HVO100 consists of 100 percent renewable raw materials, which are not used directly for fuel production. They take a detour via the kitchen and end up in production in the form of leftovers. It can hardly be more sustainable, compared to fossil diesel, HVO100 even saves 90 percent of CO2. In Germany, the product is still on the extended waiting list, if not on the launch list.
Biodiesel with a very similar structure to fossil diesel
The fuel HVO100 is obtained by hydrodesulfurization of vegetable and partly also of animal fats. The result is a biodiesel that has a very similar structure to the fossil model. That’s why it can completely replace regular diesel without the need for technical modifications to the car. However, you cannot officially fill up with this fuel, although many manufacturers have tested this product and found it to be good, the Federal Environment Agency does not issue any approval.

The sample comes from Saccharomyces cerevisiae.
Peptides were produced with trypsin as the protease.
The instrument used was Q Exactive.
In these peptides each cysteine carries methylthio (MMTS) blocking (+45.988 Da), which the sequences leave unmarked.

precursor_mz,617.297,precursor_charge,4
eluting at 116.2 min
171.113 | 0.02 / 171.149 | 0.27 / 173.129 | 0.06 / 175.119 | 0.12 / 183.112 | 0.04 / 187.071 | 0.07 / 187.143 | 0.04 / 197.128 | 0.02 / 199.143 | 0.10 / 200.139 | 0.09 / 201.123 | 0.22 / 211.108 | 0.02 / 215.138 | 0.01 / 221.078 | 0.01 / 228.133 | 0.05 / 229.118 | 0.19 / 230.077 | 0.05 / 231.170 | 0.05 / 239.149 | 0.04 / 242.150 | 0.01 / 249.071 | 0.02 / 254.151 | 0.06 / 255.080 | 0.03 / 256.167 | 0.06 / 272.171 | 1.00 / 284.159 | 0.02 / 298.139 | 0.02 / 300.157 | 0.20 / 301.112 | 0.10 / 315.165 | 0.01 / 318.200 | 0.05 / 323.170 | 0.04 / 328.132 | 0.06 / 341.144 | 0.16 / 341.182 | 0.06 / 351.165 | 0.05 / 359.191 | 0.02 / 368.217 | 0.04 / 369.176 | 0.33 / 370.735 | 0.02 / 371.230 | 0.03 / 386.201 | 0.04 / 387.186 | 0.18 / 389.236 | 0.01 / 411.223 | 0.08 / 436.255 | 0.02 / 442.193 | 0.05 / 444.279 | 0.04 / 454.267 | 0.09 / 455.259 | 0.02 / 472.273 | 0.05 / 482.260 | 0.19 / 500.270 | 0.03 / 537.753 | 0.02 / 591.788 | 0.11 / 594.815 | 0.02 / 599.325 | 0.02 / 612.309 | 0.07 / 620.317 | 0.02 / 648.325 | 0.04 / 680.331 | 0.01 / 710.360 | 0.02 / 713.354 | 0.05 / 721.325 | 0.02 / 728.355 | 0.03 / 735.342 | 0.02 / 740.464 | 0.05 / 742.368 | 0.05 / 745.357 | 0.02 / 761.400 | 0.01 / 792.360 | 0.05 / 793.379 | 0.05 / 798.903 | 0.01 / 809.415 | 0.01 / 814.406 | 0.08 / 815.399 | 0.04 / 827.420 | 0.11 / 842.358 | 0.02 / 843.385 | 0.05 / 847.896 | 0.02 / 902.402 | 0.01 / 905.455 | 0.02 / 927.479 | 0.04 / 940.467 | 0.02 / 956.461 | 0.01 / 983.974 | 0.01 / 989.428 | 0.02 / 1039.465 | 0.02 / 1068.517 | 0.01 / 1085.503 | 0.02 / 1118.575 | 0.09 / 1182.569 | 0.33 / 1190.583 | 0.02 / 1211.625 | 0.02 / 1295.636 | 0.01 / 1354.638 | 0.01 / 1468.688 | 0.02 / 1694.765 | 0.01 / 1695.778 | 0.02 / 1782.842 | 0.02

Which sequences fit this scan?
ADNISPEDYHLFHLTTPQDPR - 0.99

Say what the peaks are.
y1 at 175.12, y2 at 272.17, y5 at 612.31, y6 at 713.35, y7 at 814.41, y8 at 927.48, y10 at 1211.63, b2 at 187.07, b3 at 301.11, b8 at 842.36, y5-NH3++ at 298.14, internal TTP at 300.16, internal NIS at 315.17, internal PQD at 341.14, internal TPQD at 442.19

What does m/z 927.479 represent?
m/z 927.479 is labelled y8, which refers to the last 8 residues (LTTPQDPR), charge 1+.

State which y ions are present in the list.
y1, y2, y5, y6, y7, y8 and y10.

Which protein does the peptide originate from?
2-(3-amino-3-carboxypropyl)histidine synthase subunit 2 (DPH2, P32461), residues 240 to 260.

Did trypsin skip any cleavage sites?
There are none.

It doubts the sustainability because palm oil could possibly be contained in the fuel. Huge palm oil plantations in Malaysia and Indonesia are crowding out the diverse native nature as monocultures. In Indonesia alone, these plantations cover approximately 18 million hectares, which roughly corresponds to the state of Saxony.
The fuel is now and then to be had »on hand«
However, if palm oil is contained in the products, this usually comes from the said leftovers and is therefore already in circulation anyway. The climate-protecting fuel is still being slowed down further, so that diesel owners like 33-year-old Moritz Dohm drive 40 kilometers to fill up to get the fuel of their choice. He reports that the engine runs better, the car starts easier and runs cleaner. At least one medium-sized gas station operator disregards the sales ban and supplies its customers with the coveted fuel. He says: “Somebody has to start first.”